is launching an ad campaign laden with gun references at the same time the National Basketball Association is cracking down on firearms in the locker room.
Talk about shooting yourself in the foot.
The Nike ad, which was unveiled late last week in publications like
ESPN The Magazine
, features armor clad NBA All-Stars LeBron James and Kobe Bryant standing beside the slogan: "Prepare For Combat." The ad also carries a quote from each player boasting about his toughness. Bryant's blurb says: "I'll do whatever it takes to win games. I don't leave anything in the chamber."
Metaphorically speaking, of course, Kobe doesn't leave anything in the "chamber" when he plays basketball, especially against the Knicks where he habitually shoots the lights out. As for "King" James, he doesn't need combat armor to protect him now that he has Shaquille O'Neal as a teammate.
However, the NBA is sensitive to any gun references after Washington Wizards (nee Washington Bullets) players Gilbert Arenas and Javaris Crittenton were busted for playing with guns in the Wizards' locker room. Arenas and Crittenton have been suspended for the remainder of the season.
"We had no prior notice of this ad," said NBA spokesman Tim Frank. "We think it is inappropriate."
, Tim! Or should we say,
Dumb-o-meter score: 75 -- Here's our question: Can we still call Pete Maravich the "Pistol?"
Icahn's (Block) Bust
Activist investor Carl Icahn isn't even waiting for the credits to roll before exiting the flop that is
Icahn relinquished his seat on Blockbuster's board last Friday, five years after he launched a proxy battle that resulted in his winning three board seats, and three years after he ousted then CEO John Antioco. Icahn cited Institutional Shareholder Services guidelines regarding how many directorships he can hold for his exit.
Yeah, right. Like good old Carl really cares about what an advisory firm like ISS has to say when it comes to corporate governance. And Lindsay Lohan will win the Oscar for Best Actress this year.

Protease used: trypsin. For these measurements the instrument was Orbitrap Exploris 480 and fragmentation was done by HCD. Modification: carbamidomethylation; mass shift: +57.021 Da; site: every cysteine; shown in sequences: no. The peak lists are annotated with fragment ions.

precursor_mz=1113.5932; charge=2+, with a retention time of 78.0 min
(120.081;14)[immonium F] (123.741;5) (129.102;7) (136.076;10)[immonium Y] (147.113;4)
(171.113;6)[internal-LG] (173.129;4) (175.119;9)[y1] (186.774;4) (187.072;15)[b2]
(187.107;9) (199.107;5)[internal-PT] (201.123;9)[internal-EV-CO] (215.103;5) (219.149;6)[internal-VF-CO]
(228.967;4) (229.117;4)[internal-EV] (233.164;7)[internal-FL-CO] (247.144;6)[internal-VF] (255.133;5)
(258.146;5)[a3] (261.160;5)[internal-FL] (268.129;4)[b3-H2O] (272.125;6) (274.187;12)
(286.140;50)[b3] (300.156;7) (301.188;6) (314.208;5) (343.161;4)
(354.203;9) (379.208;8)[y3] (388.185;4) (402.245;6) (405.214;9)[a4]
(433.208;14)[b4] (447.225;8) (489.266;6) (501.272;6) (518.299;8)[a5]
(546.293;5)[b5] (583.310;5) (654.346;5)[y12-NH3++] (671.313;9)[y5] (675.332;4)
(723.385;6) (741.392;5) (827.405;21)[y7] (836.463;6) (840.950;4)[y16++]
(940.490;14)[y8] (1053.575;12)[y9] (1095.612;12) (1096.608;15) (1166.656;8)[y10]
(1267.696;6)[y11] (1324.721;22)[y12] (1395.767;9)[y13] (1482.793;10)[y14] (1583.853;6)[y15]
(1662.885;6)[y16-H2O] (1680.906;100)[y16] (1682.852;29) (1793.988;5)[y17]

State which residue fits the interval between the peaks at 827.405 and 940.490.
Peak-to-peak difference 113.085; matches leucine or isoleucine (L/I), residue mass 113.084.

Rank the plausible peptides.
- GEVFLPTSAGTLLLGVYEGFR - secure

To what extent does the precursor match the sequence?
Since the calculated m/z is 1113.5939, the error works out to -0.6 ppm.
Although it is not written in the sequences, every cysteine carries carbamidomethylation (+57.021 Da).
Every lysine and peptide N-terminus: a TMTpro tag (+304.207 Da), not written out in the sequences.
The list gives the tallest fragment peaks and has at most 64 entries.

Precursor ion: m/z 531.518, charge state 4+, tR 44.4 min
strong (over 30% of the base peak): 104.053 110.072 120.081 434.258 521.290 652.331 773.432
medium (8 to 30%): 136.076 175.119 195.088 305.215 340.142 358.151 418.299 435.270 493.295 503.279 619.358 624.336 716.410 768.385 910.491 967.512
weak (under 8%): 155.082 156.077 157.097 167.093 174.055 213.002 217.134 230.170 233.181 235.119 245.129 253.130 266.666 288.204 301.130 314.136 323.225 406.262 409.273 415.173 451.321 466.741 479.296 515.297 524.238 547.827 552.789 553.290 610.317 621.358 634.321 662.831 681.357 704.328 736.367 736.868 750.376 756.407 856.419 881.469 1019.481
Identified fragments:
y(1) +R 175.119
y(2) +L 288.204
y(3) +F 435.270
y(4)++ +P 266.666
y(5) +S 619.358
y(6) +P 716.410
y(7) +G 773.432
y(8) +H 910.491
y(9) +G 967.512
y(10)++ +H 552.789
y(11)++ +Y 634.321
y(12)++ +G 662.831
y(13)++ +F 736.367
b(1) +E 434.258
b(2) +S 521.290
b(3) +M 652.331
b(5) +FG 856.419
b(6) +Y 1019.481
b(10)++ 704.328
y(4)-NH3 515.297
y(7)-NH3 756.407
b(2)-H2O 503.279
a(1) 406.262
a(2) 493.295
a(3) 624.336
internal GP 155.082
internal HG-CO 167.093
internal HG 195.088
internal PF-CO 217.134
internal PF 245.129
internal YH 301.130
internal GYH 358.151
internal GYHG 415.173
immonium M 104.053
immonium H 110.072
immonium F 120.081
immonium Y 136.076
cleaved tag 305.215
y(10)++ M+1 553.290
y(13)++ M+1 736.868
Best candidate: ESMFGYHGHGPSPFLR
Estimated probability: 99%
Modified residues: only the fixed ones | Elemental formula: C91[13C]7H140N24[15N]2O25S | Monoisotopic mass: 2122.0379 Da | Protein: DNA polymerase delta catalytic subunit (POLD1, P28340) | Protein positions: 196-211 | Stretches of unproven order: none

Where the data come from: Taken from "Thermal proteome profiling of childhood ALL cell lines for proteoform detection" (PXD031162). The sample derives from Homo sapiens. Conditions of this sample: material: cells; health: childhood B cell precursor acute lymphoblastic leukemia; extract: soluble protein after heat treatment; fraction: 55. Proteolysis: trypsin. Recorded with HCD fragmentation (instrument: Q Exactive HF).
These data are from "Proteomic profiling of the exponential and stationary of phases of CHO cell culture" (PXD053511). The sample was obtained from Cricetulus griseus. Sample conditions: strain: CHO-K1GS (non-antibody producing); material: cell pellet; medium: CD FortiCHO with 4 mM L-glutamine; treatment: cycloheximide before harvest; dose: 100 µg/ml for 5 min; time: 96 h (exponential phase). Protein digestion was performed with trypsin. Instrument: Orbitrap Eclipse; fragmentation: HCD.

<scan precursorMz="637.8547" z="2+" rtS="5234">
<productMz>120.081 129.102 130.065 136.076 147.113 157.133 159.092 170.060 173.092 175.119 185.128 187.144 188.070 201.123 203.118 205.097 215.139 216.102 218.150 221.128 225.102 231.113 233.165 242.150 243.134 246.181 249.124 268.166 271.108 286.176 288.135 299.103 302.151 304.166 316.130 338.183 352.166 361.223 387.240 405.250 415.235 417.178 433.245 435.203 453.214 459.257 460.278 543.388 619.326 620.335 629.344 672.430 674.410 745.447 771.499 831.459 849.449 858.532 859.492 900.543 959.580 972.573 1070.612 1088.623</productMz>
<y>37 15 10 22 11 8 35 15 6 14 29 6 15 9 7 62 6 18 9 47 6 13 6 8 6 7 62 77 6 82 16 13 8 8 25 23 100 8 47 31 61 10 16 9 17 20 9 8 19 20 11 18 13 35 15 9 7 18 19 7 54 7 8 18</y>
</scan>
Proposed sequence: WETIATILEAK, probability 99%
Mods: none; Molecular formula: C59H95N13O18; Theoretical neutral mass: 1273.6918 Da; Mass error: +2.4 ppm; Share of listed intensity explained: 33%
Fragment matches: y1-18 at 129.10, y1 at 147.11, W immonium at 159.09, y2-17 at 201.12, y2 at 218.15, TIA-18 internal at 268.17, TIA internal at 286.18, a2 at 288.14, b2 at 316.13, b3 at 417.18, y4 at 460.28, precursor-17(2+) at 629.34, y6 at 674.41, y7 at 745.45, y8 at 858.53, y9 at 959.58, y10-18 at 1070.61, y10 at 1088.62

No, what really led to Icahn's exit was the movie rental chain's stock sinking to 45 cents from the $10 range it was trading at when he started hammering Antioco over an excessive pay package and his direction for the company. In the end, it seems that neither Icahn nor his flunkies could turn this Titanic around (and we're not referring to the box office smash James Cameron movie).
In a letter to Blockbuster's current CEO Jim Keyes, Icahn told the Blockbuster chieftain that he "greatly enjoyed working with you, the board and the management." In response, Keyes called Icahn a "valuable director and a tremendous resource to the board and the management team."
That's laughable. We don't see where he added any value. And we certainly don't think Icahn will be winning best director for his work on Blockbuster any time soon.
Amazon's Sob Story
wanted a loss leader to sell more Kindles. Instead, it was thrown for a loss by a fed-up publisher.
Amazon announced on Monday it will submit to the demands of publishing giant Macmillan and agree to sell digital versions of its books at prices it claims are too high. The online bookselling behemoth yanked new Macmillan titles last week after the publisher posted a new, higher pricing model for its e-books.
Amazon charges just $9.99 for bestsellers on its Kindle e-reader. Macmillan and other publishers complain the price is too low and hammering their hardcover sales. Under Macmillan's model, to be put in place in March, e-books will be priced from $12.99 to $14.99 when first released and prices will change over time.
"We want you to know that ultimately, however, we will have to capitulate and accept Macmillan's terms because Macmillan has a monopoly over their own titles, and we will want to offer them to you even at prices we believe are needlessly high for e-books," said Amazon in a posting on its online Kindle Forum.
Kindle this Amazon. Not that we disagree with lower prices, but please save us the martyr act. Your so-called capitulation has less to do with fighting for consumers than to keep competitors like
Barnes & Noble
and, most especially, the